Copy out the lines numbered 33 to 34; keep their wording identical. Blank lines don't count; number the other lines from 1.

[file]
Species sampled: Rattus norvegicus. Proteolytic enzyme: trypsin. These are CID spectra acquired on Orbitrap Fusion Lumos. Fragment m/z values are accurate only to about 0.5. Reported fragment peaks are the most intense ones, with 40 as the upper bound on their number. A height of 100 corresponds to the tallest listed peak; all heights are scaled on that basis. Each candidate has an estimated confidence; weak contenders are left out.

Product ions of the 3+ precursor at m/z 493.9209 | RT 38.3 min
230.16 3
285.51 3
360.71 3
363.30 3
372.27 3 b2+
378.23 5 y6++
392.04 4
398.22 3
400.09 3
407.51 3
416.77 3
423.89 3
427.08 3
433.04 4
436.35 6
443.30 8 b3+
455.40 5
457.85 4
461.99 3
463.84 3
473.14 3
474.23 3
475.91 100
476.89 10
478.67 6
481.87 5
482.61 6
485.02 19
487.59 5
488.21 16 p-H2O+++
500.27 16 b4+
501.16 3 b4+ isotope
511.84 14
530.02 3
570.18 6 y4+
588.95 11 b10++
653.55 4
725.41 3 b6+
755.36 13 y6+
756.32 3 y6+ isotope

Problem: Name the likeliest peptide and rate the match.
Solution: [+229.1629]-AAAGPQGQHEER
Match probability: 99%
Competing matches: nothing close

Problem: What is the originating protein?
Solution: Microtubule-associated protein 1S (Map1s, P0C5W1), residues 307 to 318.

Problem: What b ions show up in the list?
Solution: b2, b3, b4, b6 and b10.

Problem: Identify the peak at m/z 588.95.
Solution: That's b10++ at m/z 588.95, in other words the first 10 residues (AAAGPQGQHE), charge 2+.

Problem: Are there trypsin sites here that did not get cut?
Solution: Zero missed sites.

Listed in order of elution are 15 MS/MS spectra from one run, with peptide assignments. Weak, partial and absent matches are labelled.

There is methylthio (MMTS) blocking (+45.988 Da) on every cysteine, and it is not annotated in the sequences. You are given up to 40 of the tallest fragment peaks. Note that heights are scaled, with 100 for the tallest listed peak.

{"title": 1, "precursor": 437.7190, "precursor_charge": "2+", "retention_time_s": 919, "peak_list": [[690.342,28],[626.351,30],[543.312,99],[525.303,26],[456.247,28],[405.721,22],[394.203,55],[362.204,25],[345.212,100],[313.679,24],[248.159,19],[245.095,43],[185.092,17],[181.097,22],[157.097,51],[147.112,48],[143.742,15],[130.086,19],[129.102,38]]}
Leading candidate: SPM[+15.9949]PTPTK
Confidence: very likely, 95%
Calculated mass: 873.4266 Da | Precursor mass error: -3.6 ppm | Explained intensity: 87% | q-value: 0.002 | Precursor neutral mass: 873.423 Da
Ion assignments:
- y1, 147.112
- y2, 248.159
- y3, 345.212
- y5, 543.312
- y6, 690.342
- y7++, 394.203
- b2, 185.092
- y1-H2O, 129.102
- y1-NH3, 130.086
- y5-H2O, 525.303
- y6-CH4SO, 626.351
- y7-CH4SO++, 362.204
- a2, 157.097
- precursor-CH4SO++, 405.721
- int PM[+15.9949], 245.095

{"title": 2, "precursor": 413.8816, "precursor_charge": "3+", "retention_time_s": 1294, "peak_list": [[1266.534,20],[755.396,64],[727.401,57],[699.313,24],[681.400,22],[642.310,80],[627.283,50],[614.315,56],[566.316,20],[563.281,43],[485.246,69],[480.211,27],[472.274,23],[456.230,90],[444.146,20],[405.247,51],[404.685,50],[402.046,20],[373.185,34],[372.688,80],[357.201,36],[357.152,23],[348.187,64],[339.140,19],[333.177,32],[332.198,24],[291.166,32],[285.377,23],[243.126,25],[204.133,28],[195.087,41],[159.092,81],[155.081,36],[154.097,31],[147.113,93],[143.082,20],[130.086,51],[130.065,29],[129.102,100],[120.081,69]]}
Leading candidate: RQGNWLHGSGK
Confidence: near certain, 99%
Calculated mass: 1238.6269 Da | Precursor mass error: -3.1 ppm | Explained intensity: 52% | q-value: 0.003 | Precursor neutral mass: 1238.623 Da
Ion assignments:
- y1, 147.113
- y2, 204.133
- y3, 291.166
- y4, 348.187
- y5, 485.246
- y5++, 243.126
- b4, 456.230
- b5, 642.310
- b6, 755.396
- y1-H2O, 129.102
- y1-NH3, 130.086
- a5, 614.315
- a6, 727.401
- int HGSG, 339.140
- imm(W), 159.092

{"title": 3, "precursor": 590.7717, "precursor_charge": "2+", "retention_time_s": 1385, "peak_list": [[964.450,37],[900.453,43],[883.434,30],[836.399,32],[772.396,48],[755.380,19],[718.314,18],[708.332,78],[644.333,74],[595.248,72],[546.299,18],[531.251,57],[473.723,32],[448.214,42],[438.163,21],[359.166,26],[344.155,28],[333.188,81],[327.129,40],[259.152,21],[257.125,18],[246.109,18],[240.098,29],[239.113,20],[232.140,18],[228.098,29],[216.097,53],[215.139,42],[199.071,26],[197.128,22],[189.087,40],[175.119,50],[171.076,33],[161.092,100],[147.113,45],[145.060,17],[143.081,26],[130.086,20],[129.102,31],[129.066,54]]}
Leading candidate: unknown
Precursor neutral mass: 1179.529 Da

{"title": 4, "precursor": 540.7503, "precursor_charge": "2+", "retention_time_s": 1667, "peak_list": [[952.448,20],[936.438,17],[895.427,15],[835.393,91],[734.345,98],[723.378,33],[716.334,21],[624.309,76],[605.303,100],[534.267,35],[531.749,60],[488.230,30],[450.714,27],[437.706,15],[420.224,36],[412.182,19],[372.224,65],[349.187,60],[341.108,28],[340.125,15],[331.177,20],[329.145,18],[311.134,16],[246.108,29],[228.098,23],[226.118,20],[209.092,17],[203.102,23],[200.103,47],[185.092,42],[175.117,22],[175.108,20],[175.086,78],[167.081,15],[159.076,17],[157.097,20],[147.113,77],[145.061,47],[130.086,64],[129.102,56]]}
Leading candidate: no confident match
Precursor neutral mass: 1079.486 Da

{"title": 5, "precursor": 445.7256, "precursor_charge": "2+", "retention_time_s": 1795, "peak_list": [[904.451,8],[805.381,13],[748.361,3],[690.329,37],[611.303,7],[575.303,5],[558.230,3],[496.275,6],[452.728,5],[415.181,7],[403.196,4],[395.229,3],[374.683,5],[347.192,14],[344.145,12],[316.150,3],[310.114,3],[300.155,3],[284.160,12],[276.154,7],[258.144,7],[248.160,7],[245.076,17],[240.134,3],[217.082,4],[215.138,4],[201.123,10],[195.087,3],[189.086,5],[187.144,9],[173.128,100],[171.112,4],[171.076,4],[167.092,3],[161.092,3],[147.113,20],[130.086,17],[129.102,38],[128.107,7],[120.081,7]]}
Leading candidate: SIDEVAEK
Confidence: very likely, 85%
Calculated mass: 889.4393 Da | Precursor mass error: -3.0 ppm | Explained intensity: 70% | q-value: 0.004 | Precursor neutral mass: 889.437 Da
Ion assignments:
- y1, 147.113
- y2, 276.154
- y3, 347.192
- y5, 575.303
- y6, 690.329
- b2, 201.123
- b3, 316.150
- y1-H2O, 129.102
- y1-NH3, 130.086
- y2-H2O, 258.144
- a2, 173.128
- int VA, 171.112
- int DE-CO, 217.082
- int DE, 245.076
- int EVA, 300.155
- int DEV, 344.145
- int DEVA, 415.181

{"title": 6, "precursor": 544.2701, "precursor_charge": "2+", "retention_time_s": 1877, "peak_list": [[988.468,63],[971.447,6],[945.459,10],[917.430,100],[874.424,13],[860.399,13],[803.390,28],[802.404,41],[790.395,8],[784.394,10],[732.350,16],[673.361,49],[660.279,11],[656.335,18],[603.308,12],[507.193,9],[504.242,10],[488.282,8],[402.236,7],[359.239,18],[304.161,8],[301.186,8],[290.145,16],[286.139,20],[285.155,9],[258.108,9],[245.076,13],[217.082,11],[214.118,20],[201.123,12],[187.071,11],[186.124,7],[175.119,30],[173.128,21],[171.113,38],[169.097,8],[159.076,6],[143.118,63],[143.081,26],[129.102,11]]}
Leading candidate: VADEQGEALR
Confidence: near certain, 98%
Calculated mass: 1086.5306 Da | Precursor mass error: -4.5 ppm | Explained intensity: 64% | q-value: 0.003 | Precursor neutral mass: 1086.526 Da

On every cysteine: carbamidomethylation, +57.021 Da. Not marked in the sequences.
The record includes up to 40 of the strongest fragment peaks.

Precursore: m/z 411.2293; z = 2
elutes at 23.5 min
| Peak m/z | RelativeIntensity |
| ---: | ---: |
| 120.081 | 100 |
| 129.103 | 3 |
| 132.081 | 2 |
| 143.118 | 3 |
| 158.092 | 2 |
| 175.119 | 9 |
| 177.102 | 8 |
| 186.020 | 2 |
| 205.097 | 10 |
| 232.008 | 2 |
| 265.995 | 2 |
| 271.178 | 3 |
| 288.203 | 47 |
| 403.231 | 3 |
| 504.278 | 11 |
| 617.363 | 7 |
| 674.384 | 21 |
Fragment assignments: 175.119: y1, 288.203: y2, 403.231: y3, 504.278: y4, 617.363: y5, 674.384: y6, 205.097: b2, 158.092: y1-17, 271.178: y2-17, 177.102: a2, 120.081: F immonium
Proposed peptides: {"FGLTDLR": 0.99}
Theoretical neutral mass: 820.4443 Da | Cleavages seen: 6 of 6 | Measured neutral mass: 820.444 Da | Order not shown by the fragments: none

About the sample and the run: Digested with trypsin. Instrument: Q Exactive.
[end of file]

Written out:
500.27 16 b4+
501.16 3 b4+ isotope